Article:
A TVR Speed 12 is a rare enough thing, but the -15 prefix on the registration plate tells us this mad, mad, mad thing was built only this year. Old TVR went pop gears ago and new TVR aren’t on the road yet, so what is this machine? A bit of Google-sleuthing turned up these few pictures and a very interesting story.

The DVLA reckon this is a “TBR 612 Tempest”. It wouldn’t be the first typo they’ve made, the useless baginas [sic]. TVR geeks might know the name Graham Abbott (who owns the two original Speed 12s) but apparently this isn’t one of his cars. It was built recently as a technology demonstrator by Lancashire based Helical Technology Ltd, a British company with expertise in valves, actuators and other engine parts, with involvement from M Vernon Automotive. The bodywork looks to be mostly Speed 12 but the mechanicals are different. The original Speed 12s used TVRs own engine – here there is an Aston Martin V12 with 600BHP. There are plans for forced induction and 1000BHP, we assume using Helical’s technology. All very intriguing.

 

These pictures were taken at AutoSport and outside Pistonklause in Nürburg (!) Has this thing been thrown around the world’s hairiest toll road? What are Helical’s plans for it? Is it true that it is so powerful that if you face it East and spin the wheels you can actually slow the rotation of the earth? We’d love to know more. The whole thing is mad, mad, mad.

Pictures cobbled together from Facebook, Autogespot, and Pistonheads. Info on Helical Technology here. Thanks for reading.

 

2 Responses

  1. Jools Bank

    Rumour has it – only 350HP or thereabouts. It was thrashed at the ring by vans and mx 5’s and generally got in the way.

    Reason for low power is poor engine design/setup and poor quality exhaust system. (at least that is the rumor). Hopefully this is all completely untrue but there are questions to be answered by the look of it. It is running with a dry sump arrangement but sucking hot air which is no good. Front end structure has been heavily compromised by bending the structural metal work to reach over the plenums. Not a clever move as structural integrity has been compromised. It also has a plastic (GRP) heavy body. There are also some questions regarding the possible use of incorrect materials for some critical suspension components. If this is true it might be difficult to get a balls out driver to get in it.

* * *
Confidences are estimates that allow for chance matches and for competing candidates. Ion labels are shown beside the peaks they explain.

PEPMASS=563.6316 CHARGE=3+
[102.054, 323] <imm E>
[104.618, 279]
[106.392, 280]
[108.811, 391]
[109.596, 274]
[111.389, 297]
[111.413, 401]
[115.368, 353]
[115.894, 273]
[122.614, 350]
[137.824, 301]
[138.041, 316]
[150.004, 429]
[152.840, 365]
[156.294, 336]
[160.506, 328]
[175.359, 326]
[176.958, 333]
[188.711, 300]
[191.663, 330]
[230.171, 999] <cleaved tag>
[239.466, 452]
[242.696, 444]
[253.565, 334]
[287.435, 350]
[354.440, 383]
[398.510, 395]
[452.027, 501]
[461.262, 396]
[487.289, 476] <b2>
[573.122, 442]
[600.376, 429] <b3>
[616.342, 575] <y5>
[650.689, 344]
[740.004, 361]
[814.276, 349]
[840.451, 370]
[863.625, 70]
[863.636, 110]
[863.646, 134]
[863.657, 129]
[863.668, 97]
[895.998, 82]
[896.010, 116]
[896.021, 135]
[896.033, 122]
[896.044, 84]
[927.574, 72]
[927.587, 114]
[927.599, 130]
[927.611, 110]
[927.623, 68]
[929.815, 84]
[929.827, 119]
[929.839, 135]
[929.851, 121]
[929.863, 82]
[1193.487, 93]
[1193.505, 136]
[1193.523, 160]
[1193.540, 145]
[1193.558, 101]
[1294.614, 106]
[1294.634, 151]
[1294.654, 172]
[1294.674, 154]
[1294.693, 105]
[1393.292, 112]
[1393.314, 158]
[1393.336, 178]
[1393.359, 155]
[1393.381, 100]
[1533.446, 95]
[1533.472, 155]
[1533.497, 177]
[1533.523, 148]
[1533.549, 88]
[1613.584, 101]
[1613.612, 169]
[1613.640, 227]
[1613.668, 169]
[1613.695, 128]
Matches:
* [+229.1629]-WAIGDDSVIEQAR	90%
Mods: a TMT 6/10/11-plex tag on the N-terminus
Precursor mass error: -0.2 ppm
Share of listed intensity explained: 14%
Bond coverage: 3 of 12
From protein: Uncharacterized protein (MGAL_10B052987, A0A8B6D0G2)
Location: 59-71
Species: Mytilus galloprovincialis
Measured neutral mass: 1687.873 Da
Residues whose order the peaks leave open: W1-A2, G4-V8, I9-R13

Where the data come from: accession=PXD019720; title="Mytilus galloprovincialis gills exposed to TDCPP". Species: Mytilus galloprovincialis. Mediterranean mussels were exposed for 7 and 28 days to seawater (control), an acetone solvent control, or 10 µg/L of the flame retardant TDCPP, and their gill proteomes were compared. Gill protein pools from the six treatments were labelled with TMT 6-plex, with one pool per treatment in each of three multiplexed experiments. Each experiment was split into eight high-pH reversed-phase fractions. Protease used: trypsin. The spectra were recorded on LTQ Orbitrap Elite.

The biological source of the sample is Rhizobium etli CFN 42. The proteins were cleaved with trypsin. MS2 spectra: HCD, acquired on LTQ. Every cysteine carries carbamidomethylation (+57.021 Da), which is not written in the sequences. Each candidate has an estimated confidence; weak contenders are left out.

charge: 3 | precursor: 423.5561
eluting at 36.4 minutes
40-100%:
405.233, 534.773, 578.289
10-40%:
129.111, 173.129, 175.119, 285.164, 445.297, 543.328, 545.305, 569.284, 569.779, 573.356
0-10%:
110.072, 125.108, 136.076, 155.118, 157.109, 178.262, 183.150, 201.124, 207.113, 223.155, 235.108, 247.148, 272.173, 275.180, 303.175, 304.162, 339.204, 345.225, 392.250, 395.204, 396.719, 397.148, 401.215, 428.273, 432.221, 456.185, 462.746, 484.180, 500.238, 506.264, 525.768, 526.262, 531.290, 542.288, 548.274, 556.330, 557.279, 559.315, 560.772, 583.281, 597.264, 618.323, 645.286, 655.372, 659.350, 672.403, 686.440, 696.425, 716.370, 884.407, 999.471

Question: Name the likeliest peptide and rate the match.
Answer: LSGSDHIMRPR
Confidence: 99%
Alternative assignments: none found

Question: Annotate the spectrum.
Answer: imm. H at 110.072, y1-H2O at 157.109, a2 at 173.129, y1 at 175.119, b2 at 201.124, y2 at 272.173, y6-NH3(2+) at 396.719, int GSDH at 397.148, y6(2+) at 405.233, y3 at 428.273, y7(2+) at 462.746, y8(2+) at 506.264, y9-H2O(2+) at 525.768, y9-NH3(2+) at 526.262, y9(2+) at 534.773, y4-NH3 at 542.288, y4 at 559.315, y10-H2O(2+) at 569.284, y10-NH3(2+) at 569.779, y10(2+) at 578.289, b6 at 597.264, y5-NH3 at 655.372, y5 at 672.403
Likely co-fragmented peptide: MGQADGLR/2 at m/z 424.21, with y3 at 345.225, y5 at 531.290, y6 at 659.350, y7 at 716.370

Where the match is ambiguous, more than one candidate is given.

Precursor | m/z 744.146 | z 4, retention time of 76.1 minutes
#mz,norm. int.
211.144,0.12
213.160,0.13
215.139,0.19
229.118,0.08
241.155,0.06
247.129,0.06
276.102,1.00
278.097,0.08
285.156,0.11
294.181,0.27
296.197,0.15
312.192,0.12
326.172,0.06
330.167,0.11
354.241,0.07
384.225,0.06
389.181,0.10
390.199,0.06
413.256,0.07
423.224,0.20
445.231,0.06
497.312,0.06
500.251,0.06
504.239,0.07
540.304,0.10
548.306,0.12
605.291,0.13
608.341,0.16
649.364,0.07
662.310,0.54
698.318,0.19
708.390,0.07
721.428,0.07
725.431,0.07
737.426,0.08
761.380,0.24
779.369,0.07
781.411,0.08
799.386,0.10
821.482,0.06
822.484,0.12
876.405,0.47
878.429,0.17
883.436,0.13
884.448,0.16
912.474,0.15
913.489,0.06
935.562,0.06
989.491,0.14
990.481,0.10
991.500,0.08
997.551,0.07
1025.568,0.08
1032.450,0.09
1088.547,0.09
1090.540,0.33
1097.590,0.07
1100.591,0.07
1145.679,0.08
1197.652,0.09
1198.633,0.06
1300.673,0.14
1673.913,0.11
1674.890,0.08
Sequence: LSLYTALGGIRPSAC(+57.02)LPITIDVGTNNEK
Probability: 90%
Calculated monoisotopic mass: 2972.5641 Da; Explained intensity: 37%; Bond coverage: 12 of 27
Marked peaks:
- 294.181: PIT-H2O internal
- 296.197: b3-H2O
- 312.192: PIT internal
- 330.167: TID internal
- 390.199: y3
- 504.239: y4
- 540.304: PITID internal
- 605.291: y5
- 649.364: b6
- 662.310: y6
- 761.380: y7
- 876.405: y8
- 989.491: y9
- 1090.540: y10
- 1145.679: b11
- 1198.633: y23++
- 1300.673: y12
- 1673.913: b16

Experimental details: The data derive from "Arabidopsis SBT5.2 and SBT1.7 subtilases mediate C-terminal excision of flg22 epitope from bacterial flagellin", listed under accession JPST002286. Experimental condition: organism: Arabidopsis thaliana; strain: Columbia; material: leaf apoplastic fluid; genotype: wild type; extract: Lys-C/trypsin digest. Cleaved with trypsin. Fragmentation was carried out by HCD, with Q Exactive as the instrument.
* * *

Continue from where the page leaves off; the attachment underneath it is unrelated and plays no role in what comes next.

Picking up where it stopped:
The only thing notable about this car is the complete absence of any comments on any forums from the TVR crowd. Perhaps they have insider knowledge? Thinking about it, it isn’t a TVR; IMO it is a sloppy replica at best, so I guess it will always be out of favor.

    Would love to be proved wrong about the mechanical/structural issues, or maybe it is just work in progress. It certainly looks menacing enough.

    Reply
    • Nick

      As recent press reports, July 2018, state what was about in 2015 has been gradually worked into an Aston V12 engined monster with over 1000 bhp with the first production car sold for £1.2M.

      Reply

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